The ancient Church of the Holy Sepulchre in Jerusalem was last closed during the Black Plague of the 1300s. Then came the coronavirus pandemic.
And now a video circulates across social media of the caretaker, a Muslim man whose family, it is said, has reverently tended this holiest of all Christian churches since the 1100s.
The caretaker closes the doors. The heavy bolts fall into place, sounding like a hammer thudding on the hearts of the Christian world just before Easter.
Coronavirus is most certainly not the Black Death. But the doors of churches are closed just the same.
This is Holy Week for Western Christians. The Eastern Orthodox celebrate Easter on April 19. But the Church of the Holy Sepulchre is shared by all Christians. And the closing of churches all over the world, of the East and of the West, couldn't come at a worse possible time.
Other faiths have seen their houses of worship closed, too, Jewish synagogues and Muslim mosques and others, as part of the fight against the transmission of the deadly virus through social gathering.
Human beings ache for what we've been denied, like the diabetic yearning for chocolate soda. We're stubborn and willful that way. For some, the church doors closing isn't all that important. They put their faith in other things.
But for many others, for Christians at Easter, what's been lost is more powerful and meaningful than ever. And this, too, is the story of the pandemic, but it is a story largely untold.
Wasn't it just weeks ago that we thought we had everything?
We carried our phones in our pockets, and at the touch of a button we could pull forth the sum of all human knowledge. The economy was thrumming, there was money in our wallets, employers were desperate to find workers, and almost anyone who wanted to work could find a job.
Now many of those jobs are gone, people are afraid and the doors of the churches are closed. We watch our services, masses and liturgies at the end of Lent via laptop in our homes. Rather than infect others, we stay away. We isolate, not merely to protect ourselves, but to protect those we don't even know. Isn't this love too?
Yet even with our laptops to watch clergy hold services in empty churches, it just isn't the same, is it? The words are the same, the feelings they evoke are the same, but it isn't the same.
It isn't kneeling in a pew next to your family, your wife and children, near your brother's family, and your cousins and neighbors, people you've known all your life, everyone feeling the awesome weight of judgment from above as we whisper, Kyrie eleison, Lord have mercy.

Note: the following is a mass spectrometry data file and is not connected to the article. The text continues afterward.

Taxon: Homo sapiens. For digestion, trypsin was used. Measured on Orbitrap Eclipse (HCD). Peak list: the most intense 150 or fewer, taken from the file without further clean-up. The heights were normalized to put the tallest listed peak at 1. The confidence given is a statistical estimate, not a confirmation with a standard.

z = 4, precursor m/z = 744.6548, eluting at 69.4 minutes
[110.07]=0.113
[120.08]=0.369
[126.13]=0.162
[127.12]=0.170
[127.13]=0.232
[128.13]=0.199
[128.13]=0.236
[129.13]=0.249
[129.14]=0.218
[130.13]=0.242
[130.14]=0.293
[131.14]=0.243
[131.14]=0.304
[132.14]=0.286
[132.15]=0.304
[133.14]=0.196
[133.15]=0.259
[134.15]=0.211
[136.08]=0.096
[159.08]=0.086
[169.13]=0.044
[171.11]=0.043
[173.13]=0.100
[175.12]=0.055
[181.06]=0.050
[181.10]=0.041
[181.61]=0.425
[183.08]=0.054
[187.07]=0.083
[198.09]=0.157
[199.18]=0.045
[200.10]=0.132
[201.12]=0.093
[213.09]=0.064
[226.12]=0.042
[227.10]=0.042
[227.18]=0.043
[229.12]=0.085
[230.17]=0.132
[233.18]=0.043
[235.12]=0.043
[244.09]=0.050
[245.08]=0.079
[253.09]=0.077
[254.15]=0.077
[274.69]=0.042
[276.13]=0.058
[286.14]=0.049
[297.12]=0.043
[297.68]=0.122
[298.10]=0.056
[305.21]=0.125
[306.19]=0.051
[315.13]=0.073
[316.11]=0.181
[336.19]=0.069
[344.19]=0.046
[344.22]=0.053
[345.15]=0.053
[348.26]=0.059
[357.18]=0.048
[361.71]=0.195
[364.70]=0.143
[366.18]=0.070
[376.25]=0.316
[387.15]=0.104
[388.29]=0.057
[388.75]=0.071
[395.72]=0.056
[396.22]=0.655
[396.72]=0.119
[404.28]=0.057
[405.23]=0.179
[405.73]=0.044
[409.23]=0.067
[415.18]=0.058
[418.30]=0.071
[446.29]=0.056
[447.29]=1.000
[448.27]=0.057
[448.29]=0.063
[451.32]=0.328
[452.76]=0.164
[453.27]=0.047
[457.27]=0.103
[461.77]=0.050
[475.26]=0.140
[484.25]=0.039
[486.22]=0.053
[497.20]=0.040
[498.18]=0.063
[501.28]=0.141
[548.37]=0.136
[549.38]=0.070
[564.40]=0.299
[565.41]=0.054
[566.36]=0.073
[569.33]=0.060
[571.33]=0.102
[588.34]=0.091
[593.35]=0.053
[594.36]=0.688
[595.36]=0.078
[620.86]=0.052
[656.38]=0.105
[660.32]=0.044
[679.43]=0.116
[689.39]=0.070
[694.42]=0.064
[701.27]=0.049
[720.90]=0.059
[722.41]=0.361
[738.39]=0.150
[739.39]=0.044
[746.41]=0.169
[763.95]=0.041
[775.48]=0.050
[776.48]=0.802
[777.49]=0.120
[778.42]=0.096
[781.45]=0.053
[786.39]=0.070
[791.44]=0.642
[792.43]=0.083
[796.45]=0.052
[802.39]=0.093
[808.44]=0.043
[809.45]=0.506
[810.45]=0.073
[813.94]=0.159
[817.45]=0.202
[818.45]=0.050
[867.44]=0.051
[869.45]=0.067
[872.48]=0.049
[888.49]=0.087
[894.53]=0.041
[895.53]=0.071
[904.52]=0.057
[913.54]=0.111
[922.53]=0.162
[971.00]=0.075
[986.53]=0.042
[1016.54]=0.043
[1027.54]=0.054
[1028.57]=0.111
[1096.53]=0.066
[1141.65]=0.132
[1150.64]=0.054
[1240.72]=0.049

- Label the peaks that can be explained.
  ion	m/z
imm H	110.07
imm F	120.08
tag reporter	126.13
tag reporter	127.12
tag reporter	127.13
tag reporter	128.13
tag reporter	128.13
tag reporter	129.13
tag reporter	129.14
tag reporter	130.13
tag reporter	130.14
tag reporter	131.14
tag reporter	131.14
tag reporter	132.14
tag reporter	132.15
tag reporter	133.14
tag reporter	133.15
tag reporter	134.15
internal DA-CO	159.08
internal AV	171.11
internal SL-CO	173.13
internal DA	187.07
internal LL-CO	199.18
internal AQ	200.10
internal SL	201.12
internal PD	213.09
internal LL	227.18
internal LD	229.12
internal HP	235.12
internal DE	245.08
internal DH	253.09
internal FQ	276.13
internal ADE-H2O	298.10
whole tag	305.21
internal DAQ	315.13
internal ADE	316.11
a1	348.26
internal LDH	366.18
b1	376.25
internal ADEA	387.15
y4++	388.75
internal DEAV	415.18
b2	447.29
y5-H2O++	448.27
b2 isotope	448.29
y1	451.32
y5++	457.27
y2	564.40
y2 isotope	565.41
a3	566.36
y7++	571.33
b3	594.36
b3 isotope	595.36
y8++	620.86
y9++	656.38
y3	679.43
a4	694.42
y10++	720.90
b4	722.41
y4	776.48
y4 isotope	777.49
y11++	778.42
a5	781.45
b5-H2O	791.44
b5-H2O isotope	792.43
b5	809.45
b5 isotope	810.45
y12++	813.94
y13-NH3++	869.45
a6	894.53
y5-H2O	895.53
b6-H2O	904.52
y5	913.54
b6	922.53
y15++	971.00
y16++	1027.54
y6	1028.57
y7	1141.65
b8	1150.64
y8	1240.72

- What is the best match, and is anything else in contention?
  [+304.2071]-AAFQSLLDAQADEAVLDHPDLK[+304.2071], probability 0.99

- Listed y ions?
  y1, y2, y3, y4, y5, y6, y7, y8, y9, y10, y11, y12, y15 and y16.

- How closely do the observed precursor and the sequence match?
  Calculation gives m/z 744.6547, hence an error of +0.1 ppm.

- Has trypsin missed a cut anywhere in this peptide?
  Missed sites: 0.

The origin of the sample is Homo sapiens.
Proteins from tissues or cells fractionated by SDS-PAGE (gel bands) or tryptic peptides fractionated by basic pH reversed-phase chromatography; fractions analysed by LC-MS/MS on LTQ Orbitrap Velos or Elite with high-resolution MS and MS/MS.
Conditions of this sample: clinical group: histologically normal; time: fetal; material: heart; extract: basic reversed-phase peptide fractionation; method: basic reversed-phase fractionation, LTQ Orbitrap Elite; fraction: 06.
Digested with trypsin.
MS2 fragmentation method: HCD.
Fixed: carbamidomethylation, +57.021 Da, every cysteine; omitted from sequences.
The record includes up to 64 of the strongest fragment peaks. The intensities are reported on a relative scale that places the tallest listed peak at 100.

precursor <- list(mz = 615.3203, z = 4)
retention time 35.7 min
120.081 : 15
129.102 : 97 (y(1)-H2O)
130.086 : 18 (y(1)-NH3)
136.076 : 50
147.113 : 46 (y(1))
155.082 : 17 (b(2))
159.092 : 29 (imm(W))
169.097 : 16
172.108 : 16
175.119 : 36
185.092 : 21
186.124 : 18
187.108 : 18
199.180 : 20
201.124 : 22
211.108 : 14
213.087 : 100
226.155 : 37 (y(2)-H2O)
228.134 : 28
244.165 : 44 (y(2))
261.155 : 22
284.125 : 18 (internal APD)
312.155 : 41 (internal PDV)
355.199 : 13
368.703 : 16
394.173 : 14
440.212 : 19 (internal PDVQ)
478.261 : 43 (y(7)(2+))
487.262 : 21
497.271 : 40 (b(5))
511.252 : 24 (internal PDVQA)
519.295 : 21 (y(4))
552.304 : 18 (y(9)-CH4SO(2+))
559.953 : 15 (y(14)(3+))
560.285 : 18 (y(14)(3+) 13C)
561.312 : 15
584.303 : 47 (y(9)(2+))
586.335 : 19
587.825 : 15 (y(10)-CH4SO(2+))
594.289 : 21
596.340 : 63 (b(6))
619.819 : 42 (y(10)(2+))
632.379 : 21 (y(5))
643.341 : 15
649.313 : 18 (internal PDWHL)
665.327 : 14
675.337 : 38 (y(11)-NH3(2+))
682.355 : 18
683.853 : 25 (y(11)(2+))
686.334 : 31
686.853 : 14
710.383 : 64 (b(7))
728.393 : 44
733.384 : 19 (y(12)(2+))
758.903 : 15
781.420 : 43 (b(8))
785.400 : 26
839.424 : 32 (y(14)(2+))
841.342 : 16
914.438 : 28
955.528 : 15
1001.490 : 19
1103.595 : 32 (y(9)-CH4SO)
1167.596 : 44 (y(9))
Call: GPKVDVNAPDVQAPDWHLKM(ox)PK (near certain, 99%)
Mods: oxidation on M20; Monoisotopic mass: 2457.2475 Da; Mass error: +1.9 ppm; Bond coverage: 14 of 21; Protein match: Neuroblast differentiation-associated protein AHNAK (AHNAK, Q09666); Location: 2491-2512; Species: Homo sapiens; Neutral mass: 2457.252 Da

The word for church is ecclesia, an assembly, a gathering, and dates back before Christianity. That is what church is, a gathering, the kind of place that people seek out to be together, not alone, when desperate.
With coronavirus at Easter, we learn truths about ourselves. Some speak hopefully about this time of trial as a blessing, one that might trigger a new Great Awakening.
But those same hopeful voices had sung the same song before the pandemic, as it became increasingly clear that the world was on the edge of a new age, a revolution of automation and artificial intelligence that would cause as great an upheaval in the social order as did the Industrial Revolution.
Just how will this story of spiritual longing, with the doors of churches closed at Easter, be told? I can't say.
Secular media is extremely uncomfortable with religion, particularly Christianity, at times barely tolerant, at other times hostile. When athletes score touchdowns and praise the Lord, when politicians campaign in urban churches seeking the political blessings of clergy, journalists are cautiously benign. They don't dare roll their eyes.
Other times you can hear the eyes rolling, popping out in rage, sounding like heavy ball bearings rolling around in a tin pan.
Consider what happened to Mike Lindell, the "My Pillow" guy who converted his factories to making masks to deal with the COVID-19 virus. He was vilified endlessly for daring to bring up his faith at a White House news conference during which he praised the president. The anger, from the usual media quarters, was vicious and predictable.
Yet with so many around the world still celebrating Easter during this pandemic, media feels an obligation to at least mention that houses of worship have been closed. We've found a safe space to tell the story of Easter, just as we tell of Christmas by glorifying a jolly fat man in a red suit and white beard, with his sack full of toys.
We talk about making this Easter special for the children, and we discuss chocolate bunnies, marshmallow Peeps, colored eggs, and where to order out for that brunch with those killer Bloody Marys.
When Constantine the Great, who'd converted to Christianity, built the Church of the Holy Sepulchre around the year 336, he had it constructed where his mother, St. Helen, found the place of the crucifixion of Jesus Christ, and his tomb, the place of his resurrection."
The church wasn't built to commemorate chocolate bunnies or glorify the yellow Peeps.
Now it is closed because of the coronavirus, as are other churches, for Easter. You can feel the hearts breaking all over the world.
(John Kass is a columnist for the Chicago Tribune. His e-mail address is email@example.com, and his Twitter handle is @john_kass.)